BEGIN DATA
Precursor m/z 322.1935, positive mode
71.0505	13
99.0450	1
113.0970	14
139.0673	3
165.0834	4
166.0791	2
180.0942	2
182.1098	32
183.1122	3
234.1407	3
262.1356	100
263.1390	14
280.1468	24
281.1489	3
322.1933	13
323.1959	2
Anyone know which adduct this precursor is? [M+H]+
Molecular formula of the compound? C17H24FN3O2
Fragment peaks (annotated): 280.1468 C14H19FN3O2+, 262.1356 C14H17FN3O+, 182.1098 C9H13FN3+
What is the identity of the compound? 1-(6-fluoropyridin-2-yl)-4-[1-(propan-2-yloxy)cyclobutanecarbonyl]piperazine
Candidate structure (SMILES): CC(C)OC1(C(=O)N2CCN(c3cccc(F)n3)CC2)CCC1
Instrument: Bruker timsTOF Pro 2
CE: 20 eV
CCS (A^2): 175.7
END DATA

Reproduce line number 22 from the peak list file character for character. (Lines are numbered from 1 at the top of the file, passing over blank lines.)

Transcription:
Candidate structure (SMILES): CC(C)OC1(C(=O)N2CCN(c3cccc(F)n3)CC2)CCC1